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Clinical Case 19: If it barks like a seal, is it a seal?

Winter in any paediatric ED means – flu season, bronchs, croups, URTI etc etc.  It can be tough to pick the true sick kid out of the haystack of cranky, viremic ones.  This case illustrates this point beautifully!

10 month old girl with a classic story – URTI sxs for 2 days, then woke at midnight with a harsh / brassy cough, hoarse / weak cry and stridor… too easy:  croup.  Presents the next AM to ED.   Tired looking mum is happy to take her home and try a dose of dexamethasone this evening.  (See a couple of studies to support this from NEJM, Bjornson [0.6 mg/kg]  and our own West Aussie Gary Geelhoed, PMH in the BMJ [0.15 mg/kg]).

So I saw this kid the next day, had tried the dex and was not much different, rough night, harsh cough, but looked better by sunrise.  On examination – snotty nose, red throat, chest clear, no stridor, OBs all OK, low-grade fever.  My thoughts – likley this is croup, she was just a bit smaller than the average croup kid, so needed another day / more dex to get her through.  No story or signs to suggest a FB.  So I sent her home with another dose of dexamethasone, return if the stridor returns / increasing distress etc….

I was expecting to see her again (if at all) around midnight, but no…  3 hours later mum brings her back – stridor, fever, marked chest wall recession… hmmmm… not how croup should behave.   So we tried the dose of dex she was going to have later, and watched her closely.

I think this is a crucial point in Paediatric decision-making.  We see a lot of  “syndromes” of common illnesses (asthma, bronchiolitis, croup, gastro, otitis….) and we “know” these well.  Recognising a variation from these patterns is a vital clue when trying to spot the sicky in the viral haystack.

 Back in ED – I was called away to gas an ectopic.  Halfway through the case I got a call from my colleague – she is not doing well, working hard and stridor worse, fever spiking.   So we went for the adrenaline neb (Cochrane Review of Adrenaline in Croup – “it works, for a while”), which predictably helped.. for a while, then she became dyspnoeic again, so another round of adrenaline was given and a call for help went out!  We were in trouble.  I do a bit of Paeds Anaesthesia but tubing a 10 monther with an oedematous airway is not in my repertoire usually!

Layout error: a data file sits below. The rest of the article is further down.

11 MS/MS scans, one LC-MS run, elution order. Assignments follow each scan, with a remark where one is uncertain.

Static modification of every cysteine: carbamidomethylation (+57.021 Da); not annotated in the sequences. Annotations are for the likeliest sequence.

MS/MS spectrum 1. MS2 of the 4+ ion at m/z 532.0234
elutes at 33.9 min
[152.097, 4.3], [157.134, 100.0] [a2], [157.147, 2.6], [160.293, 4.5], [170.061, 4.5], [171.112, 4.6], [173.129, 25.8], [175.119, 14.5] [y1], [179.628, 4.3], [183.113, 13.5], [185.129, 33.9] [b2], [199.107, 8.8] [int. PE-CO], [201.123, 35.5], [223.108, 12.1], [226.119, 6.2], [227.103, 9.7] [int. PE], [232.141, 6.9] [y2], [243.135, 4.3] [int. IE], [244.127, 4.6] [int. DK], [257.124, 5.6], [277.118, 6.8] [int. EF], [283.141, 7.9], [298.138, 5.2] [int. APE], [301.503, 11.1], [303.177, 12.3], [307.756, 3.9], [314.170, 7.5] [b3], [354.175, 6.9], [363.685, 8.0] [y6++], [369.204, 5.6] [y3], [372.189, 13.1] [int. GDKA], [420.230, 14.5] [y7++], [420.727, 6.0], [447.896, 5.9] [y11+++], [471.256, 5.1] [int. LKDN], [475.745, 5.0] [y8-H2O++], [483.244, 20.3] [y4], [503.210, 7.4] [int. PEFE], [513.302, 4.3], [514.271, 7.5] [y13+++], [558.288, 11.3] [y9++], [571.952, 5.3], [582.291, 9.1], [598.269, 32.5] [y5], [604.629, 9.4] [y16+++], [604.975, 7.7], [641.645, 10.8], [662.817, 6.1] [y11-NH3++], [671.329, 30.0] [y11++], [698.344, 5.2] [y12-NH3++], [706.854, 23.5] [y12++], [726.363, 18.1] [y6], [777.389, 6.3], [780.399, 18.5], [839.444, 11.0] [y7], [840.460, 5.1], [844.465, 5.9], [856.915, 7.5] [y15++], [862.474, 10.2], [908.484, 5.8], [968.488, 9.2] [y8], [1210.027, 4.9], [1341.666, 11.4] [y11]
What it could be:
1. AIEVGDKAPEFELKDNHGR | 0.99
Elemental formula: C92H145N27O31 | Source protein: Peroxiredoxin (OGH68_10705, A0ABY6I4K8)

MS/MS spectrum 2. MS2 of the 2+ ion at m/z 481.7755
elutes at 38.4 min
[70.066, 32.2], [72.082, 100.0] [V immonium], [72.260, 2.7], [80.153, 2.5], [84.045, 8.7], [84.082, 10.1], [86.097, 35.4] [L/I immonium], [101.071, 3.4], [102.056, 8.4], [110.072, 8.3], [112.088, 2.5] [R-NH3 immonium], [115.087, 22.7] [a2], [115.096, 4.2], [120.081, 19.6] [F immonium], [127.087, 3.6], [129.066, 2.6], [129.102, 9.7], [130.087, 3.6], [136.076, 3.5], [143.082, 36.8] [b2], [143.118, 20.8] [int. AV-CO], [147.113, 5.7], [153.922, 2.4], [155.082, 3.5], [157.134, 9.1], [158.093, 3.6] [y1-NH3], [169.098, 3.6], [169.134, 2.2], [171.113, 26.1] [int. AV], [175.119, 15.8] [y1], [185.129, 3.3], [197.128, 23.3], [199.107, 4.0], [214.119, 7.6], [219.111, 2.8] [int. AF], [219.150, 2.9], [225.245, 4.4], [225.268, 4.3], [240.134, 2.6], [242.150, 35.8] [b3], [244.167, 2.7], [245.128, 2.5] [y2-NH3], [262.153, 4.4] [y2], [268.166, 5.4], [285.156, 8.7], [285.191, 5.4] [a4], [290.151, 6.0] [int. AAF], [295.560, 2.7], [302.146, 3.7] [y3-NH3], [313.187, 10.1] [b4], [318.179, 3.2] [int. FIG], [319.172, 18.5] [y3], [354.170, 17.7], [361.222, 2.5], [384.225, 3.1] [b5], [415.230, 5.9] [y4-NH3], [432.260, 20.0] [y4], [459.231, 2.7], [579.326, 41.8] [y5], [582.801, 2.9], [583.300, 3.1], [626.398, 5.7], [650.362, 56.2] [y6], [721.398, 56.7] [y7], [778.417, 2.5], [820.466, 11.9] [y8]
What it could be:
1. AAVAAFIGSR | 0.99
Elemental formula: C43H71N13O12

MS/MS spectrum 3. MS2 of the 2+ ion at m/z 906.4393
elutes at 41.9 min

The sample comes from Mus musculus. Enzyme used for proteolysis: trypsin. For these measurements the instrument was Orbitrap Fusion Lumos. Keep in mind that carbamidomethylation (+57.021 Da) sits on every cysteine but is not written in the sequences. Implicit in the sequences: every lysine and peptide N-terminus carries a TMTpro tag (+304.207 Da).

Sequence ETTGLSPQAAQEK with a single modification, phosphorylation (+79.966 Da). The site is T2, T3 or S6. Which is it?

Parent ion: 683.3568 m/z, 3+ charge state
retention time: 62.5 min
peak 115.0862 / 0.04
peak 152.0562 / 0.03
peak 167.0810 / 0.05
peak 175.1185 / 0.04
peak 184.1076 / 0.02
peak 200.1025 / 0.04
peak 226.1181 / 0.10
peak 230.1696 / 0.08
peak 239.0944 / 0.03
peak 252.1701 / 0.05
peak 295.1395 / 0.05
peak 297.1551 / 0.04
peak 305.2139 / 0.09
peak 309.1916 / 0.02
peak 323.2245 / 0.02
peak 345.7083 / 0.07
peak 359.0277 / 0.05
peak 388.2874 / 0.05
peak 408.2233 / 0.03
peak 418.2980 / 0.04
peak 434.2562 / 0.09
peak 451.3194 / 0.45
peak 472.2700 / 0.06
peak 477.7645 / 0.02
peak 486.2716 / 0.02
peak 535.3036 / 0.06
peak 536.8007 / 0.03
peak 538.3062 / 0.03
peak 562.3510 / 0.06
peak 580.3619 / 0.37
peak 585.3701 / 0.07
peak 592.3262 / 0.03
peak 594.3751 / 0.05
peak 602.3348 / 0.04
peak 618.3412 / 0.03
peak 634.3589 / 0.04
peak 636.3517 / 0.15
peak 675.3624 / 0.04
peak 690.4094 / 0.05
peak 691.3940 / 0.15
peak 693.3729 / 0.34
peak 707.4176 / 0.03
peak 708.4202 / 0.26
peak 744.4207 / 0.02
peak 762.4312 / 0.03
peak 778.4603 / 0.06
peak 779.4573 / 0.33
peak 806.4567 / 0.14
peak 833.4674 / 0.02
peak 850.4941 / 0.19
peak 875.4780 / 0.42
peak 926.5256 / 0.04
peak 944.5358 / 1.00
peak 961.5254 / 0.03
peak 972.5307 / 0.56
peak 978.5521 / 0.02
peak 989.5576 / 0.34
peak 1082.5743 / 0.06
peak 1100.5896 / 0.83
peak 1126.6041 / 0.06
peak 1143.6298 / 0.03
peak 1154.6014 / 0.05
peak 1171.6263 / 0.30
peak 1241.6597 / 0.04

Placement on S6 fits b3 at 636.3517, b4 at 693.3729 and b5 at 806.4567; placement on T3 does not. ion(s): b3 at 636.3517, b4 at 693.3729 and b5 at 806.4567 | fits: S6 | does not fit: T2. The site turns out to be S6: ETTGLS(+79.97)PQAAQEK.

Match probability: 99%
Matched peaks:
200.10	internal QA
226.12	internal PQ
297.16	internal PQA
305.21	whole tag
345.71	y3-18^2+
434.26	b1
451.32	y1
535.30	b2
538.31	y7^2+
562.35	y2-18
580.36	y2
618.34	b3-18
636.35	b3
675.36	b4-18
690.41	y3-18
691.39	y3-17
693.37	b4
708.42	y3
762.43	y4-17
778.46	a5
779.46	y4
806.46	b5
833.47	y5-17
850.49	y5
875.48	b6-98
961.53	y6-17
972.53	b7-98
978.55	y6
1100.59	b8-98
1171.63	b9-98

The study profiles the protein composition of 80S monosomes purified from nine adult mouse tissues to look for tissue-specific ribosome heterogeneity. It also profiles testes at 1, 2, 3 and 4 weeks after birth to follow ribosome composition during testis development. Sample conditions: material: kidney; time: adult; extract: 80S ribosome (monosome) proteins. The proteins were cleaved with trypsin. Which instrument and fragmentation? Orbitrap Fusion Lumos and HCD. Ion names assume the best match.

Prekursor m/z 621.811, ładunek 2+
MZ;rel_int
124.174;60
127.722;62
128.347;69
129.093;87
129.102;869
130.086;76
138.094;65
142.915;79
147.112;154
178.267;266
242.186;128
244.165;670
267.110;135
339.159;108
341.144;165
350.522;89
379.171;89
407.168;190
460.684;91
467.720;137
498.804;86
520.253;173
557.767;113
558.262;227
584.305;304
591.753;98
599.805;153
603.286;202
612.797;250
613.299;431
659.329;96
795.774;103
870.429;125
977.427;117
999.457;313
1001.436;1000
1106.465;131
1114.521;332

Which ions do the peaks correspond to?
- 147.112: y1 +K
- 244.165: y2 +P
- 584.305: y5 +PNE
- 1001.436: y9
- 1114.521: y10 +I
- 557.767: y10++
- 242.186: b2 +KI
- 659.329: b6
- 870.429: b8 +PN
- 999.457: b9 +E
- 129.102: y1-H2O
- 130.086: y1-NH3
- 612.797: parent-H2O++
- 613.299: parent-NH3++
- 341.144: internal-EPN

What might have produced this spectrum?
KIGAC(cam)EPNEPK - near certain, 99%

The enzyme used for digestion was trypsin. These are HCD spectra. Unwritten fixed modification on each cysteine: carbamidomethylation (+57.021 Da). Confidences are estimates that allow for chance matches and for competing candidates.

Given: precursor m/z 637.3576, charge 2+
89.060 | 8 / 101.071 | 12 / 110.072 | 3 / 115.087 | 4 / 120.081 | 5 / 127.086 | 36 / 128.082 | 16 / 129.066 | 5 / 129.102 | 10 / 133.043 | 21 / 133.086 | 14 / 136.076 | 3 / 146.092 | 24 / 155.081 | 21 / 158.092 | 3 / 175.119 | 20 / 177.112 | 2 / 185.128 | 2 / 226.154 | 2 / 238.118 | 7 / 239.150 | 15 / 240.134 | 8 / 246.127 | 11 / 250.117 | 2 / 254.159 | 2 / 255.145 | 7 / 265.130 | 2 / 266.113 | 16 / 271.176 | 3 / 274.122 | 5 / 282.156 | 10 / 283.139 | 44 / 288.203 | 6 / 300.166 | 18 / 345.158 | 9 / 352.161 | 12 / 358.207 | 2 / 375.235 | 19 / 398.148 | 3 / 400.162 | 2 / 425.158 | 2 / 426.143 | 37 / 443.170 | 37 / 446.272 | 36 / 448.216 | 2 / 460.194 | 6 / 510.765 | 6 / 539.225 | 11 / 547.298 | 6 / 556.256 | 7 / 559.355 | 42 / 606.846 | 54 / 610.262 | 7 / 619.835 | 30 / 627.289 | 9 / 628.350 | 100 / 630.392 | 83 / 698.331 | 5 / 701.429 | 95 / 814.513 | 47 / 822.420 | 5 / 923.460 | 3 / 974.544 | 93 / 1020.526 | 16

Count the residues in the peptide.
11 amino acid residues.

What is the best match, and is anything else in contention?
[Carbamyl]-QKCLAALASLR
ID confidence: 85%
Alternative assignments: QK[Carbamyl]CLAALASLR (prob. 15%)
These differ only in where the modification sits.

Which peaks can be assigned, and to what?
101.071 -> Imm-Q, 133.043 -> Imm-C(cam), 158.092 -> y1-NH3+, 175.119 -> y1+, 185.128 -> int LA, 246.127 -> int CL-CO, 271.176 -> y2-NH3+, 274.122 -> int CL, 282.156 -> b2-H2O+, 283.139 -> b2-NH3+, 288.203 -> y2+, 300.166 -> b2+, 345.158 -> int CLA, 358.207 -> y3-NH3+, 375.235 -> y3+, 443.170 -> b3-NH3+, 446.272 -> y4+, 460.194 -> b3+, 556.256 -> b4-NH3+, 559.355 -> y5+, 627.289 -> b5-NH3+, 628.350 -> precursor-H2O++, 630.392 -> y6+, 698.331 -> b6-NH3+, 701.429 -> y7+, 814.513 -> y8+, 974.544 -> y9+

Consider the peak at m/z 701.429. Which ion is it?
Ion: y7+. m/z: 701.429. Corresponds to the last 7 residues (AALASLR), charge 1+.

Bacterial tracheitis   (Staph / Strept) is most likely in a vaccinated child. Consider epiglottitis in a kid from overseas or non-vaccinated for Hib.  Other rareities: tumour, vascular malformation, retropharyngeal abscess, FB.

 

There is no good answer. I have asked a number of Paeds Anaesthetists and gotten a range of answers. Spont ventilating gaseous induction? Nasotracheal intubation?  Controlled RS intubation post adrenaline neb ? Äwake fibre optic” = impossible in an infant.  What about ketamine? 

Please tell me, how would you do it??

Comments

  1. I’ve watched (emphasis on watched!) people tube kids twice with a tracheitis, both older than 10 months, but both just went for an old fashioned induction and laryngoscope and and no probs but with ENT present.

    i’m told (emphasis on told!) that the airway is OK in a tracheitis cause the pathology is below the cords

    i suppose it’s in a true epiglotitis that the shit hits the fan.

  2. Casey Parker says:

    Thanks Andy
    You are probably right. Problem is you might get a nasty surprise when you look. Epiglottitis is rare, but there is no good way to say when it is happening. Maybe a lateral neck XR? We did one in this case

  3. Minh Le Cong says:

    Hi Casey and Andy

    talk about a tough case!
    How did you manage to get an IV in this kid?!

    Anyway assuming that you do..we can discuss about if you don’t have an IV situation a bit later…

    There are two reasonable options:
    1. Double setup – your best orotracheal intubator with Jedi Like skills having a RSI attempt from the top and your best surgically skilled provider prepped and ready to make a hole in the neck..either a needle cric or tracheostomy or open cric but good luck in a 10 month old.

    2. Spont breathing induction with sevoflurane, or propofol TCI, or ketamine. Most places remotely do not have TCI pumps but some have the modern pumps that do everything incl TCI. Its a good idea to become familiar with your pump and if it can do TCI. If you don’t have it you can guess and manually bolus in propofol and /or ketamine but then it depends on your experience and your nerve.

    Bottom line : Do what you are familiar with. I suspect you just RSI’d the kid and shat yourself for a few seconds till you got the tube in

  4. Having received a few similar cases in PICU – some handled masterfully, others less so, I had a think about how I would go about things in a LITFL post appropriately titled ‘Time to tighten those sphincters’: http://lifeinthefastlane.com/2010/06/intubation-of-a-toddler-with-airway-obstruction/

    Our options (echoing Minh) are either:
    1. tube with spont vent if you have the skills and equipment, or the time until they become available (i.e. expert help arrives, and there is time to get to theatre)
    or
    2. RSI – prepare for failure and don’t try any halfway measures – maximise your intubation chance on the first attempt, if unsuccessful cut the throat (in a child I’d do a needle cric)

    … can’t wait to find myself in that situation… yeah right
    Chris Nickson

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